I already have mixed feelings about Assassin’s Creed Syndicate. It’s a vast and deep experience, much like previous Assassin’s Creed games, but one that appears to be in conflict with itself, unable to choose between sincerity and comedy.
Assassin’s Creed is a series that has always excelled at recreating historical cities, and Syndicate’s setting, the city of London, is evidence of this. London’s skyline is littered with smoking chimneys and archaic architecture, whilst its streets are appropriately crowded and chaotic. As with previous Assassin’s Creed games, this world is overfilling with activities for the player to complete, which only adds to the impression of Syndicate being a grand experience.
However, whilst Syndicate’s world is heavily populated, it’s not necessarily filled with anything particularly interesting. Assassin’s Creed has always featured strong stereotypes, but Syndicate is the worst offender. Indistinguishable citizens parade the streets of London, all dressed in overcoats and top hats, all speaking with the same crude cockney accent. It leaves the game feeling comical and tongue-in-cheek.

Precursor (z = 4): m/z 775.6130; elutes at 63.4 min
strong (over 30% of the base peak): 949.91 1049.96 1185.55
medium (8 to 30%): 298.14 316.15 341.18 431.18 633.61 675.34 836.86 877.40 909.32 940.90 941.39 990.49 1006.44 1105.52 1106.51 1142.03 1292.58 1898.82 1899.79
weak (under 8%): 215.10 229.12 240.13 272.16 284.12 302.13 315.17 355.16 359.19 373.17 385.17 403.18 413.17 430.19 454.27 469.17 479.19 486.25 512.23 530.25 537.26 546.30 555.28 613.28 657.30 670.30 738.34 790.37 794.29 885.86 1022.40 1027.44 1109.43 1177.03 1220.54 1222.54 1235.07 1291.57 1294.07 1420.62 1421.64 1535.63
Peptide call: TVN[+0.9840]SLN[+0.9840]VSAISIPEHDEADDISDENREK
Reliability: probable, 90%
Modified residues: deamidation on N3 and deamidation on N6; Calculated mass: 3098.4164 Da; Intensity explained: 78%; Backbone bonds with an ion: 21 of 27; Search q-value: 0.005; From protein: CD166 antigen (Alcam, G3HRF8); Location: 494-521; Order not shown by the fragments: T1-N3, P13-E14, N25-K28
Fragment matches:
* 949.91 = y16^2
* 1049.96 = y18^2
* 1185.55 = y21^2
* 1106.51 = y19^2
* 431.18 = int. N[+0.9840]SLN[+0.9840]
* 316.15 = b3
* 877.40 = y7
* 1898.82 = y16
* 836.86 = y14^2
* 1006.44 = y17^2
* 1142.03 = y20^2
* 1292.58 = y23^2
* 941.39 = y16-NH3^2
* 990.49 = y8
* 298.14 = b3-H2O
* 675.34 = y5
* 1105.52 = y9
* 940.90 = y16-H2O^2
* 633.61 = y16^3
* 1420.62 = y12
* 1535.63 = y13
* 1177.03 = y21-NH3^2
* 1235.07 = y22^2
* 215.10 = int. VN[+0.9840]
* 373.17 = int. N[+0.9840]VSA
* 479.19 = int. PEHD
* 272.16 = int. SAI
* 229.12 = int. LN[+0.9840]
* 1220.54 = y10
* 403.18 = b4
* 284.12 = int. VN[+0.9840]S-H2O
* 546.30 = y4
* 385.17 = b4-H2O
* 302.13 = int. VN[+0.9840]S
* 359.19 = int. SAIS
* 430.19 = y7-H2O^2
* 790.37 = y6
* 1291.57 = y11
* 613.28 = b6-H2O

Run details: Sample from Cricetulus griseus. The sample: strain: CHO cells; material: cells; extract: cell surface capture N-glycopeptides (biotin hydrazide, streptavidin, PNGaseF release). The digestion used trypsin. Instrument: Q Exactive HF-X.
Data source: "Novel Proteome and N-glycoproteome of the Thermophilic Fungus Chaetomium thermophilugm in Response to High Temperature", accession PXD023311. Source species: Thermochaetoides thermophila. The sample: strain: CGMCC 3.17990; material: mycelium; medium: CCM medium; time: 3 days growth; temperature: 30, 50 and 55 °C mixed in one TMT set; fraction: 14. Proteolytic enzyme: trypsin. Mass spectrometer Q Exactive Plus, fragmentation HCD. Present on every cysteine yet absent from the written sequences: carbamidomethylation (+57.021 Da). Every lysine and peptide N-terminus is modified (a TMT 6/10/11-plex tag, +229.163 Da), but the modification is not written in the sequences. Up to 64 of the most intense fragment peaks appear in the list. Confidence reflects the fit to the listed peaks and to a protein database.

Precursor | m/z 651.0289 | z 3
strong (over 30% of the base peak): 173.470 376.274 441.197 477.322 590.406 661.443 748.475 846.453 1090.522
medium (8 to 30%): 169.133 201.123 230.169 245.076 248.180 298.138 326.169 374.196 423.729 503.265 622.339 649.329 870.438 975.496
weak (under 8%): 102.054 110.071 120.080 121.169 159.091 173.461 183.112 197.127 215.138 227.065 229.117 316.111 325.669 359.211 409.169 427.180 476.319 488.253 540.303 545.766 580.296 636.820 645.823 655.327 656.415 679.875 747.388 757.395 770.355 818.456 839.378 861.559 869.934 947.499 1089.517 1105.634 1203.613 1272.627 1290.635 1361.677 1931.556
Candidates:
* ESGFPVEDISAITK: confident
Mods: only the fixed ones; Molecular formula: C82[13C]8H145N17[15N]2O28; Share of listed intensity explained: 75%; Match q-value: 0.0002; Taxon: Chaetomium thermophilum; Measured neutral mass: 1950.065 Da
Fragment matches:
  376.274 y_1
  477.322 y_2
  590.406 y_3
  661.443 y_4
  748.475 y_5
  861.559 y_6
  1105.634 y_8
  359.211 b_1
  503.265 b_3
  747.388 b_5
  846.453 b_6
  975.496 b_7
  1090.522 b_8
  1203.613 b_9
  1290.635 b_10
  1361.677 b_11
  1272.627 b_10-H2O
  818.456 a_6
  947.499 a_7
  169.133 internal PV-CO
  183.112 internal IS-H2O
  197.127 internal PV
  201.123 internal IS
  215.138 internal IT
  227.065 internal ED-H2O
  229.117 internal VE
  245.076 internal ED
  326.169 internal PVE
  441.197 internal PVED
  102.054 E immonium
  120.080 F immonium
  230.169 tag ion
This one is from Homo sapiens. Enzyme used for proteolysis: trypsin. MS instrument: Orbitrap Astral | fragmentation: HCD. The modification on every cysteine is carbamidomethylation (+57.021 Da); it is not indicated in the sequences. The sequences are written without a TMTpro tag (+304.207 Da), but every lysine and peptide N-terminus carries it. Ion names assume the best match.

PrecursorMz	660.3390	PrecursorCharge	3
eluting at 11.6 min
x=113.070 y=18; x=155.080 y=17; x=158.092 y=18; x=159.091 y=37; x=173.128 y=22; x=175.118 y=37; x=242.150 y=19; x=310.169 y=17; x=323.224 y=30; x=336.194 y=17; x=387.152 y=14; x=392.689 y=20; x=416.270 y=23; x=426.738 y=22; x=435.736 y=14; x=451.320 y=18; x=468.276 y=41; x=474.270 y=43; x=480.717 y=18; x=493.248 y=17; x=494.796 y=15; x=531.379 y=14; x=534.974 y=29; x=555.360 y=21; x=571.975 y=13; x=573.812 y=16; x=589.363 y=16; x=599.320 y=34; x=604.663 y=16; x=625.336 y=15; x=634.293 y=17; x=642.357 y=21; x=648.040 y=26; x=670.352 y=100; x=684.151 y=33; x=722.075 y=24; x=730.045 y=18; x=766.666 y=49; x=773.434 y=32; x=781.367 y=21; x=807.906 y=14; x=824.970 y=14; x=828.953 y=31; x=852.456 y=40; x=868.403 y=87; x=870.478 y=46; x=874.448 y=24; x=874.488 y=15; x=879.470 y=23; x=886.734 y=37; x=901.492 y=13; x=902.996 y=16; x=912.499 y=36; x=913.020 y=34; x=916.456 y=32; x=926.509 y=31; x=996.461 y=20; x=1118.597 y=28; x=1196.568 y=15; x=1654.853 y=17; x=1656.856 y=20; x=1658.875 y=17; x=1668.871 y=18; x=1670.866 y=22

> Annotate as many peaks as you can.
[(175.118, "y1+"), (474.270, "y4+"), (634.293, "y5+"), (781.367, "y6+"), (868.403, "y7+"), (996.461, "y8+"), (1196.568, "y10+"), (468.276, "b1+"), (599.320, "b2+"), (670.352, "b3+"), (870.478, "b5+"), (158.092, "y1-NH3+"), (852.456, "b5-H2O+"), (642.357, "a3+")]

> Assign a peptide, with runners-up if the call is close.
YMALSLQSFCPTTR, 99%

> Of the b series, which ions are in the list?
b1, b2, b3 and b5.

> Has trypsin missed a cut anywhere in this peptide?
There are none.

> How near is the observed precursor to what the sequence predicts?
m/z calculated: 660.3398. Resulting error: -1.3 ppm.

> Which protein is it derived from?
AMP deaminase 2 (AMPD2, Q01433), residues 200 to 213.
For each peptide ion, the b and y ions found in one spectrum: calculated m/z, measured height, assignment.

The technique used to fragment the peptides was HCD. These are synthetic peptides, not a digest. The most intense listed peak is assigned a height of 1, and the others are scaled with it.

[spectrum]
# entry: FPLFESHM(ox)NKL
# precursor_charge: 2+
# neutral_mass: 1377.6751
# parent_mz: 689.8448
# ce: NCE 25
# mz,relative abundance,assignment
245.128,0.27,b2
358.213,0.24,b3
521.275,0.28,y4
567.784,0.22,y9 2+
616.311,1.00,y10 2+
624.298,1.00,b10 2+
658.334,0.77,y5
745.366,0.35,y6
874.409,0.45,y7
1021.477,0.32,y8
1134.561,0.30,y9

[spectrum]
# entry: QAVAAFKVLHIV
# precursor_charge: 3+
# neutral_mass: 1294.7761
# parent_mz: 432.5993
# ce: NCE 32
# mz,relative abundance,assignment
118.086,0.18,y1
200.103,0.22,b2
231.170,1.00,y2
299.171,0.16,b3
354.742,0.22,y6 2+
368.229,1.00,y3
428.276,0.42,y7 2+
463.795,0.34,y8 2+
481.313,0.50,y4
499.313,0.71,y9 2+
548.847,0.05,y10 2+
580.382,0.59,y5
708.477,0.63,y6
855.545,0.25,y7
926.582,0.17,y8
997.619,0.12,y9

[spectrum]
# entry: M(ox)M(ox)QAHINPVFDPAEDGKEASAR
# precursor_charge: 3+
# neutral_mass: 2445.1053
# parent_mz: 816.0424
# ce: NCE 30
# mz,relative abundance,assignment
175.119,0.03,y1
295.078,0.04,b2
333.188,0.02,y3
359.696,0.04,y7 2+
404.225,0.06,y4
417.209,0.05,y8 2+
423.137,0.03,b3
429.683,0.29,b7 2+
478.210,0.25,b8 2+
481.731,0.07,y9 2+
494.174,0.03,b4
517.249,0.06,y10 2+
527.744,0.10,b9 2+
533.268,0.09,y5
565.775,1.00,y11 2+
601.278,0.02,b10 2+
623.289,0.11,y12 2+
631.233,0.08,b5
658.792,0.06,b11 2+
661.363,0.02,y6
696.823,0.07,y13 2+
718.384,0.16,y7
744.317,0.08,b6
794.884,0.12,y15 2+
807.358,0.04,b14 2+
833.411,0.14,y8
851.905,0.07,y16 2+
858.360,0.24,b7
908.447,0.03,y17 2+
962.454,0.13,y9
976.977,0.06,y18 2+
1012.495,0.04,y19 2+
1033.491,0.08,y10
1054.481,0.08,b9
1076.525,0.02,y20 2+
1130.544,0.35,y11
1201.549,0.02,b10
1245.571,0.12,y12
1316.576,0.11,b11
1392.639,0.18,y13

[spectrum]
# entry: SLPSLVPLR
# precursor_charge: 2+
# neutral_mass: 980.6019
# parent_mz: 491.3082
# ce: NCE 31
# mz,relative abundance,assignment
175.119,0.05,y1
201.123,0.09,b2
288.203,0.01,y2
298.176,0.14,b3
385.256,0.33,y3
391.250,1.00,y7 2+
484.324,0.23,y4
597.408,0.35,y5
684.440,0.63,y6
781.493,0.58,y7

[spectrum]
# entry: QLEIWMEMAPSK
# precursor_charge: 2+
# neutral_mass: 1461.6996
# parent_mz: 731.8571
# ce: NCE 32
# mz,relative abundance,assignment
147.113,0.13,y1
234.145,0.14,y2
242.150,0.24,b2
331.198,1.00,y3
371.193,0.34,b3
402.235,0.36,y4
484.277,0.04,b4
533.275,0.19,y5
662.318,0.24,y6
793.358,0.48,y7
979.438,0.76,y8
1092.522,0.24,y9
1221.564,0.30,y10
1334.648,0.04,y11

It would be excusable if Syndicate embraced this comedic element, but its themes are far too sincere to be comedic. In one part of the trailer we see an example of the game’s gang warfare. The protagonist slaughters all of the rival gang in front of their friends, which is then followed by him turning to the crowd and telling them that they work for him now. These characters, who have just watched their friends being murdered by this man, begin cheering to the news.
In the end, it’s a confusing experience. There’s a rich world here, filled with mature themes, but there are also some odd design choices that leaves Syndicate feeling disjointed. The game doesn’t have the craftsmanship you expect from the ninth entry to a game series. It’s lacking the polish that earlier instalments delivered so excellently, making me question why Assassin’s Creed continues to release annually.